4)Travel Will Kick Your Butt When You Least Expect It.
catalunya via ferrata me cercelaventura
It’s no secret that I love mountains, so I jumped at the chance to do a Via Verrata in Catalunya.  I’ve done a few tough ones in Germany so I assumed that being in Catalunya it would be an easy one and I would whistle right through it.  That’s SO not how it went.  I almost quit.  I cursed, a lot.  But I did it.  But I still didn’t learn my lesson.  The next day I jumped at the chance to go white-water rafting.  It will be like a walk in the park, I reasoned since it was the end of September and the water would be low.  I mean, come on, who gets thrown out of a raft in Catalunya at the end of September?  Your truly, that’s who.  I would like to think I handled it with style and grace, but I didn’t.  Pride was the only thing that stopped me from crying like a baby.  Post coming soon…..

31/08/2013 - Sand Boarding, Dorob National Park, Swakopmund, Namibia

Photo by Lourika Reinders.

Or how about the time I thought I would be really good at sand boarding in Namibia for no apparent reason.  Instead, I  was really awful, I mean like face plant awful.

But while I learned a lot from taking a few deep breaths, regaining my composure, I also discovered that

5)I Learn the Most When I Do Nothing.
Etosha hotel water hole elephants12
I need to shut up more often and be still.  To observe what is going on around me.  Hiking the TMB silently, talking to no one for hours at a time (my husband and I would  hike sections of the trail a kilometre or so apart depending on who was faster that day), taking in the wild flowers, I felt at peace. A peace that six months later, I can still feel when I channel the TMB. I felt that same peace with a good chunk of awe and wonder thrown in observing animals at the waterholes in Etosha.  Although I was traveling with a group, I would sneak out of my room just to observe the animals by myself.  No one to share commentary with, just me, observing, watching, learning.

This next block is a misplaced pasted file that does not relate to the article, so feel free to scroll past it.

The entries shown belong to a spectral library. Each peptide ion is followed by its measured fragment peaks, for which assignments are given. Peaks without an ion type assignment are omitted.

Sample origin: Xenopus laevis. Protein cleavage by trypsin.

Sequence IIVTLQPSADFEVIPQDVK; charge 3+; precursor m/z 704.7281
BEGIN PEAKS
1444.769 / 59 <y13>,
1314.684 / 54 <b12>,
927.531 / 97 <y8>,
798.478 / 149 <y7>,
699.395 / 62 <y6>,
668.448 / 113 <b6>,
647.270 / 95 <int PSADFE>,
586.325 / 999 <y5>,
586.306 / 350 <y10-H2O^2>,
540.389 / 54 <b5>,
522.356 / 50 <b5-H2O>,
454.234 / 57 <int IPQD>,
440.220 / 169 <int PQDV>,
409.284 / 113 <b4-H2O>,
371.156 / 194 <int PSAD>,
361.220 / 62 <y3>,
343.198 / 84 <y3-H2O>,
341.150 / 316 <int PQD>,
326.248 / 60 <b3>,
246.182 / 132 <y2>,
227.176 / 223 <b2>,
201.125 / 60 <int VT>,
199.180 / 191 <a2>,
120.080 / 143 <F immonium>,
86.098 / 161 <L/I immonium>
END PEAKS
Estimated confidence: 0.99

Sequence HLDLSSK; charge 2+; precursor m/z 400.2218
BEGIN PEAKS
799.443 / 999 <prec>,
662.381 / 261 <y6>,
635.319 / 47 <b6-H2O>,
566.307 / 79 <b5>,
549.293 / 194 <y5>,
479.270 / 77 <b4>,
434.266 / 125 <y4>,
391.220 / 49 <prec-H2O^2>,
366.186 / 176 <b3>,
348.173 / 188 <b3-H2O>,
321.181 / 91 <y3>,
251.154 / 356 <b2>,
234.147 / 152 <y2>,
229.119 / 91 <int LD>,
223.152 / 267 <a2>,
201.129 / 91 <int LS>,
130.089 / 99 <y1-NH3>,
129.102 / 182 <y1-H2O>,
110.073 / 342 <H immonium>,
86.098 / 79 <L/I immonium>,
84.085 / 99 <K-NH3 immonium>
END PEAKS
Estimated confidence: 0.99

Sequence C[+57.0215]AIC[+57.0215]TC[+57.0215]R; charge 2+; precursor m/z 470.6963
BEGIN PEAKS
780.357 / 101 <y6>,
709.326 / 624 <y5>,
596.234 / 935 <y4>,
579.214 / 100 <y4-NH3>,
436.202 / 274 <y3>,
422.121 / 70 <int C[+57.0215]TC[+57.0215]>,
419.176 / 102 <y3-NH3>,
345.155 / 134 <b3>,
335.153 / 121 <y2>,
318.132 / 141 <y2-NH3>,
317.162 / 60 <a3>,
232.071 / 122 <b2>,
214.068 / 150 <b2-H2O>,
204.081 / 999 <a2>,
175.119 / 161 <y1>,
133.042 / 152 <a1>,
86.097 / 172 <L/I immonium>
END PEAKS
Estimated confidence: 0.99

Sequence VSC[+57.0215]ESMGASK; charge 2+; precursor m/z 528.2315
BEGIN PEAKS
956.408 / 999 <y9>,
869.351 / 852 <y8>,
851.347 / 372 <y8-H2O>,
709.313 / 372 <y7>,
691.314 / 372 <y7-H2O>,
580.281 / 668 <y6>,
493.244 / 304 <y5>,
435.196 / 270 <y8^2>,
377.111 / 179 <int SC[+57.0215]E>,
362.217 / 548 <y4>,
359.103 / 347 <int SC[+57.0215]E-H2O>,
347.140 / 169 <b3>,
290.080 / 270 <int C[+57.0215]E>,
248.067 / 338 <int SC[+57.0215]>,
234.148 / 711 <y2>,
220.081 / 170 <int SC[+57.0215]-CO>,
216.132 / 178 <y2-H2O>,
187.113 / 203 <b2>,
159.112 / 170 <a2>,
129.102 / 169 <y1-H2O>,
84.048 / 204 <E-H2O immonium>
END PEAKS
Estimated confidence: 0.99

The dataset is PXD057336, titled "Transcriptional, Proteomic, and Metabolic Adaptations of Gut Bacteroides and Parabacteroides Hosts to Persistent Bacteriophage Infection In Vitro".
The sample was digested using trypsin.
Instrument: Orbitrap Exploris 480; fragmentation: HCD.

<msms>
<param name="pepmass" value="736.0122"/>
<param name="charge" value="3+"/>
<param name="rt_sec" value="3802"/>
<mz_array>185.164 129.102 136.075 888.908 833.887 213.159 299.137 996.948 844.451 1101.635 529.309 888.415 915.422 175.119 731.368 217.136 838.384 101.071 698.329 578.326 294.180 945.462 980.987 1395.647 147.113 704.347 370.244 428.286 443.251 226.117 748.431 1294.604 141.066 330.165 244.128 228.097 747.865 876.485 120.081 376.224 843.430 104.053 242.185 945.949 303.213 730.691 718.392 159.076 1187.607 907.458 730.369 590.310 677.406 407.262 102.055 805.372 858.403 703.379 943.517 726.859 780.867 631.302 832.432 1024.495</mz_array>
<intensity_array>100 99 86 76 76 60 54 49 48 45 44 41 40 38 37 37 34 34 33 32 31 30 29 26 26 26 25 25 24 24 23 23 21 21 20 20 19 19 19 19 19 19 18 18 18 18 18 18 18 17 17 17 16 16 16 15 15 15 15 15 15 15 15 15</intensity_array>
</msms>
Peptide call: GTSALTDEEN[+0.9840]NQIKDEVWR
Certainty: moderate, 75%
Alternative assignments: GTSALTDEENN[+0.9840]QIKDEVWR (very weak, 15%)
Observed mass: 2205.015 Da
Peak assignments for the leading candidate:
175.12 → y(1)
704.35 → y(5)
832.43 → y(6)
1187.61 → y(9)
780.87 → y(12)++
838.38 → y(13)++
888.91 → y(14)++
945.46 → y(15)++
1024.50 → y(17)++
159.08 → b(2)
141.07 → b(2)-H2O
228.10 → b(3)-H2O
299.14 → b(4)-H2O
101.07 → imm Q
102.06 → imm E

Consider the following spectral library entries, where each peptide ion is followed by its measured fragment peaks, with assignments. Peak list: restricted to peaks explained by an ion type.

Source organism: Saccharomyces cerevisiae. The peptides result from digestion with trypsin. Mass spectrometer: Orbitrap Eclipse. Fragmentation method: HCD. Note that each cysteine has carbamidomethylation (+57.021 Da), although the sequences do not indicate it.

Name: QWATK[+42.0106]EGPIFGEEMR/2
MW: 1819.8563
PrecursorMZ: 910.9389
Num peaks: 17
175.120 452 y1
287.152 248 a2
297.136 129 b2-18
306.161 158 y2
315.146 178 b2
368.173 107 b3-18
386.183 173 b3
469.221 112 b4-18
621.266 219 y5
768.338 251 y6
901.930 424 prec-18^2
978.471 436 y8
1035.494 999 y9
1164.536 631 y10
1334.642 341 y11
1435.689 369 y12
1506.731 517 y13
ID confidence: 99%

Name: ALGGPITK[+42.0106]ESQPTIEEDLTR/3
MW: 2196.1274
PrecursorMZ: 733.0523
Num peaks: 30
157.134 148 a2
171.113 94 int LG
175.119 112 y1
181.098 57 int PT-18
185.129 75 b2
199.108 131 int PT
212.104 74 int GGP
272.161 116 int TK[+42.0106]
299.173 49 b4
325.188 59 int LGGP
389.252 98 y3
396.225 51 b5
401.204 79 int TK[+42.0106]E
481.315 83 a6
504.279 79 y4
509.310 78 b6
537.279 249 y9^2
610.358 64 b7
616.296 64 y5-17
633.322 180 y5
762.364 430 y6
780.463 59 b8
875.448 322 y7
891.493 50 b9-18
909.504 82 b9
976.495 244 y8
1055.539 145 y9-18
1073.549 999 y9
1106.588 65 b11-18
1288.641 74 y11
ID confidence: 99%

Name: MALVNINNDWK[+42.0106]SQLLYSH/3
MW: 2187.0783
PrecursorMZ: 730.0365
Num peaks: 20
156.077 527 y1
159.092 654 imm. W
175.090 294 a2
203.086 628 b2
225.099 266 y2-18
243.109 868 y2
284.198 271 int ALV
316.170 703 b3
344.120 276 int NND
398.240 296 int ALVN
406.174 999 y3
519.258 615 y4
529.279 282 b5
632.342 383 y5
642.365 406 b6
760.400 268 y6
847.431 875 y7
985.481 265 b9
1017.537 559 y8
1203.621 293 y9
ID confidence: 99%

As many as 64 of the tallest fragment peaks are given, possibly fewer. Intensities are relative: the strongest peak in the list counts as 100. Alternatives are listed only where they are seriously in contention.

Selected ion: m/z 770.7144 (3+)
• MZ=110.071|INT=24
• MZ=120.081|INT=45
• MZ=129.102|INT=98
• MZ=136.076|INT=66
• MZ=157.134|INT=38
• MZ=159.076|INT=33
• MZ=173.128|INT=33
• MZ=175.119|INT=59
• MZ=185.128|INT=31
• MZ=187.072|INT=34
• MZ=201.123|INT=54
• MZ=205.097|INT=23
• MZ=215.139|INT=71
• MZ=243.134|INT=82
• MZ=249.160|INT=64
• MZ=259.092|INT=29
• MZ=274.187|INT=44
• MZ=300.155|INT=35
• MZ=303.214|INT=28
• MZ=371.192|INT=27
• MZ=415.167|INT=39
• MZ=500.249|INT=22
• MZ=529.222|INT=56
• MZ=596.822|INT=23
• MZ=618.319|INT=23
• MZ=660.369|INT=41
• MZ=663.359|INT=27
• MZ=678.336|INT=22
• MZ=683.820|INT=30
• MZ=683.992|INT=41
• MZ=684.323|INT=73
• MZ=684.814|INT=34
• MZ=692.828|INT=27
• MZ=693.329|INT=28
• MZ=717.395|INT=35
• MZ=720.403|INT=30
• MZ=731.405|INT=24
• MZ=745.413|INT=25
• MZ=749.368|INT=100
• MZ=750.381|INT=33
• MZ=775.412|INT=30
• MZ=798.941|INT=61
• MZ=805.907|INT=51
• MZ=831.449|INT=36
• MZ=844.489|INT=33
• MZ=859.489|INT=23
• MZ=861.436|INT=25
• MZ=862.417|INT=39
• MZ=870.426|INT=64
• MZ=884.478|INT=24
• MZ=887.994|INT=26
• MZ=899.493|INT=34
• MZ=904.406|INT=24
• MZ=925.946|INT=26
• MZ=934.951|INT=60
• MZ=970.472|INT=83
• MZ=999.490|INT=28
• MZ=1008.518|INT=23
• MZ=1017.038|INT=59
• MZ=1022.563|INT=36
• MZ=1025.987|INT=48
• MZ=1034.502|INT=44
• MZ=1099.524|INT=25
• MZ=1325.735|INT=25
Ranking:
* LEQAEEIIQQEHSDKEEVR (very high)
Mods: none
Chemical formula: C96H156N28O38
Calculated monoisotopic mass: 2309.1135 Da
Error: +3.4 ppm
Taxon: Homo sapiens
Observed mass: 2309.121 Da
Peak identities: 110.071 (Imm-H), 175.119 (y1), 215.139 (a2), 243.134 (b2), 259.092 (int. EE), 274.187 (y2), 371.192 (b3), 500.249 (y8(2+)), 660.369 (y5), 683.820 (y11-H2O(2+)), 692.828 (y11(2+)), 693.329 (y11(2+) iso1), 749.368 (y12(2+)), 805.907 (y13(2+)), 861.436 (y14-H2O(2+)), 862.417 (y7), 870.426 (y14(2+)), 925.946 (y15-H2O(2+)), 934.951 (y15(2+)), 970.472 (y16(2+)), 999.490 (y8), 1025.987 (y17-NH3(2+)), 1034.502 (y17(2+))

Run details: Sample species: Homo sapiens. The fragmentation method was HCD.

6) Travel Is No Excuse for Sabotaging My Own Goals.  I pride myself on being a lifelong learner, and despite the promise to myself to continue improving my German, my efforts completely flatlined in 2013.     I could easily use travel as an excuse, I did travel a lot. B but at the end of the day, it boils down to one thing – lack of consistency.  I didn’t even read celebrity magazines in German consistently, which was my own language learning tip! Ryan O’Rourke of Treksplorer  wrote an excellent guest post on 5 Ways You’re Sabotaging Your Language Learning, but it also applies to other goals as well.  I’ve also used travel as an excuse to avoid other things I didn’t want to do for one reason or another. Lesson learned, I’ve resolved to still travel, but to not let it get in my way of my other goals.